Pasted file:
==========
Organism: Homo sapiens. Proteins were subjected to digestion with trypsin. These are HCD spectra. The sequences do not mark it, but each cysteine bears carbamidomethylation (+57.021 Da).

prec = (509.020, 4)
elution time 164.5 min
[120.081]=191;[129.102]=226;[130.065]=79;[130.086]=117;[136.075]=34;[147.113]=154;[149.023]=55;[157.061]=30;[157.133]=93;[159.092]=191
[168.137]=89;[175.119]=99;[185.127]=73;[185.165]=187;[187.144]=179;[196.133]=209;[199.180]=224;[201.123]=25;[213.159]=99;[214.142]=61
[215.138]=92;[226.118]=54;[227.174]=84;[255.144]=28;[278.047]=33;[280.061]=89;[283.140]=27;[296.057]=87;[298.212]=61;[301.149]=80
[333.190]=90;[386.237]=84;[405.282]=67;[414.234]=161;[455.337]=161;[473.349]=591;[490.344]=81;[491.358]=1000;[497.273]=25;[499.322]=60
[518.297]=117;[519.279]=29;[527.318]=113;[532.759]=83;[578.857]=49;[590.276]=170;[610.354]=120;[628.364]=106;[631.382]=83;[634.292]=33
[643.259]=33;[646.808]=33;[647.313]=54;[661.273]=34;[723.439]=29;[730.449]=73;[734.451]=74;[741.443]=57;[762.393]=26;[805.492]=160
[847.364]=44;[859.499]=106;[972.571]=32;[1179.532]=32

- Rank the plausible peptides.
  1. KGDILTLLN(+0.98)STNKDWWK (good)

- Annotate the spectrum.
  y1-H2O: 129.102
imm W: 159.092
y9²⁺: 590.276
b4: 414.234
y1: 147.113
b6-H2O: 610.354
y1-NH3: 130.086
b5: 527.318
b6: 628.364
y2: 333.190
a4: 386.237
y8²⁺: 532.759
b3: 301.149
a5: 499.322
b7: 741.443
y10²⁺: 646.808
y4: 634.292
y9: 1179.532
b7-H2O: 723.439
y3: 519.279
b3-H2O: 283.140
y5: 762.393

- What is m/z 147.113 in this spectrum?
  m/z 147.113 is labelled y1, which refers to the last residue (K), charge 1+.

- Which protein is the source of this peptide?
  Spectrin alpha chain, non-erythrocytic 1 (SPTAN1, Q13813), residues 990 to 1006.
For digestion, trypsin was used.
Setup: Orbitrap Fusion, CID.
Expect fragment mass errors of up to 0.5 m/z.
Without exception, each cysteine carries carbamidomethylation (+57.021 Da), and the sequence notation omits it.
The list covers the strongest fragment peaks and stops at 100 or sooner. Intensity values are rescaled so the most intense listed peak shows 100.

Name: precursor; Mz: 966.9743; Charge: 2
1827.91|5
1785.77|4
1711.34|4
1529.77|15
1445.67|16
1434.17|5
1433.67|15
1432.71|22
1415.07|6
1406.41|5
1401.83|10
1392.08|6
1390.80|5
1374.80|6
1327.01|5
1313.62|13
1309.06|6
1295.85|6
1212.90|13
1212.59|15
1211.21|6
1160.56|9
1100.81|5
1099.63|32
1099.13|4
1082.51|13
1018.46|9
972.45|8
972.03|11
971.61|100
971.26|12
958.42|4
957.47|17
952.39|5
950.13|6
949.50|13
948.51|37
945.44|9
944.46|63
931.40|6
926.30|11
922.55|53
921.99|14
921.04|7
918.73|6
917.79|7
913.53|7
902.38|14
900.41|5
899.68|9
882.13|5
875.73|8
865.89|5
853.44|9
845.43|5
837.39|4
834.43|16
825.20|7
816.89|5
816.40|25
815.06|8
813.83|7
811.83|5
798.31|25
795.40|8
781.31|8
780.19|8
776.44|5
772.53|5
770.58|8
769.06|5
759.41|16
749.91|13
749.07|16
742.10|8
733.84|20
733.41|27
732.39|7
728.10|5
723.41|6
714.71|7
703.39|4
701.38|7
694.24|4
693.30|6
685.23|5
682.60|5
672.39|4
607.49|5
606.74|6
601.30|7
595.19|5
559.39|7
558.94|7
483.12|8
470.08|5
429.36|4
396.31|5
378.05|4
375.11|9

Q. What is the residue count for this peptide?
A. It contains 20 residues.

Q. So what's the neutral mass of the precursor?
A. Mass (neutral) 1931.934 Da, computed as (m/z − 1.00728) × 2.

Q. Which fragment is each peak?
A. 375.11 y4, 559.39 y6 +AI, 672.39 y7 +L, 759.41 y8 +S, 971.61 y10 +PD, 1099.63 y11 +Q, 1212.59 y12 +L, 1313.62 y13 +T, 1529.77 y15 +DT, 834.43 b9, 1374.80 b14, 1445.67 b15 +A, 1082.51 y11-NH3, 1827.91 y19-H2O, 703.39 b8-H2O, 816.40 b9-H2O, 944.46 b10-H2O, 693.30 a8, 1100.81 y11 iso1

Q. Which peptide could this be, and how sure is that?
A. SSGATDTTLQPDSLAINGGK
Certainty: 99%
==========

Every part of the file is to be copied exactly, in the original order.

Organism: Homo sapiens. Proteins were subjected to digestion with trypsin. These are HCD spectra. The sequences do not mark it, but each cysteine bears carbamidomethylation (+57.021 Da).

prec = (509.020, 4)
elution time 164.5 min
[120.081]=191;[129.102]=226;[130.065]=79;[130.086]=117;[136.075]=34;[147.113]=154;[149.023]=55;[157.061]=30;[157.133]=93;[159.092]=191
[168.137]=89;[175.119]=99;[185.127]=73;[185.165]=187;[187.144]=179;[196.133]=209;[199.180]=224;[201.123]=25;[213.159]=99;[214.142]=61
[215.138]=92;[226.118]=54;[227.174]=84;[255.144]=28;[278.047]=33;[280.061]=89;[283.140]=27;[296.057]=87;[298.212]=61;[301.149]=80
[333.190]=90;[386.237]=84;[405.282]=67;[414.234]=161;[455.337]=161;[473.349]=591;[490.344]=81;[491.358]=1000;[497.273]=25;[499.322]=60
[518.297]=117;[519.279]=29;[527.318]=113;[532.759]=83;[578.857]=49;[590.276]=170;[610.354]=120;[628.364]=106;[631.382]=83;[634.292]=33
[643.259]=33;[646.808]=33;[647.313]=54;[661.273]=34;[723.439]=29;[730.449]=73;[734.451]=74;[741.443]=57;[762.393]=26;[805.492]=160
[847.364]=44;[859.499]=106;[972.571]=32;[1179.532]=32

- Rank the plausible peptides.
  1. KGDILTLLN(+0.98)STNKDWWK (good)

- Annotate the spectrum.
  y1-H2O: 129.102
imm W: 159.092
y9²⁺: 590.276
b4: 414.234
y1: 147.113
b6-H2O: 610.354
y1-NH3: 130.086
b5: 527.318
b6: 628.364
y2: 333.190
a4: 386.237
y8²⁺: 532.759
b3: 301.149
a5: 499.322
b7: 741.443
y10²⁺: 646.808
y4: 634.292
y9: 1179.532
b7-H2O: 723.439
y3: 519.279
b3-H2O: 283.140
y5: 762.393

- What is m/z 147.113 in this spectrum?
  m/z 147.113 is labelled y1, which refers to the last residue (K), charge 1+.

- Which protein is the source of this peptide?
  Spectrin alpha chain, non-erythrocytic 1 (SPTAN1, Q13813), residues 990 to 1006.
For digestion, trypsin was used.
Setup: Orbitrap Fusion, CID.
Expect fragment mass errors of up to 0.5 m/z.
Without exception, each cysteine carries carbamidomethylation (+57.021 Da), and the sequence notation omits it.
The list covers the strongest fragment peaks and stops at 100 or sooner. Intensity values are rescaled so the most intense listed peak shows 100.

Name: precursor; Mz: 966.9743; Charge: 2
1827.91|5
1785.77|4
1711.34|4
1529.77|15
1445.67|16
1434.17|5
1433.67|15
1432.71|22
1415.07|6
1406.41|5
1401.83|10
1392.08|6
1390.80|5
1374.80|6
1327.01|5
1313.62|13
1309.06|6
1295.85|6
1212.90|13
1212.59|15
1211.21|6
1160.56|9
1100.81|5
1099.63|32
1099.13|4
1082.51|13
1018.46|9
972.45|8
972.03|11
971.61|100
971.26|12
958.42|4
957.47|17
952.39|5
950.13|6
949.50|13
948.51|37
945.44|9
944.46|63
931.40|6
926.30|11
922.55|53
921.99|14
921.04|7
918.73|6
917.79|7
913.53|7
902.38|14
900.41|5
899.68|9
882.13|5
875.73|8
865.89|5
853.44|9
845.43|5
837.39|4
834.43|16
825.20|7
816.89|5
816.40|25
815.06|8
813.83|7
811.83|5
798.31|25
795.40|8
781.31|8
780.19|8
776.44|5
772.53|5
770.58|8
769.06|5
759.41|16
749.91|13
749.07|16
742.10|8
733.84|20
733.41|27
732.39|7
728.10|5
723.41|6
714.71|7
703.39|4
701.38|7
694.24|4
693.30|6
685.23|5
682.60|5
672.39|4
607.49|5
606.74|6
601.30|7
595.19|5
559.39|7
558.94|7
483.12|8
470.08|5
429.36|4
396.31|5
378.05|4
375.11|9

Q. What is the residue count for this peptide?
A. It contains 20 residues.

Q. So what's the neutral mass of the precursor?
A. Mass (neutral) 1931.934 Da, computed as (m/z − 1.00728) × 2.

Q. Which fragment is each peak?
A. 375.11 y4, 559.39 y6 +AI, 672.39 y7 +L, 759.41 y8 +S, 971.61 y10 +PD, 1099.63 y11 +Q, 1212.59 y12 +L, 1313.62 y13 +T, 1529.77 y15 +DT, 834.43 b9, 1374.80 b14, 1445.67 b15 +A, 1082.51 y11-NH3, 1827.91 y19-H2O, 703.39 b8-H2O, 816.40 b9-H2O, 944.46 b10-H2O, 693.30 a8, 1100.81 y11 iso1

Q. Which peptide could this be, and how sure is that?
A. SSGATDTTLQPDSLAINGGK
Certainty: 99%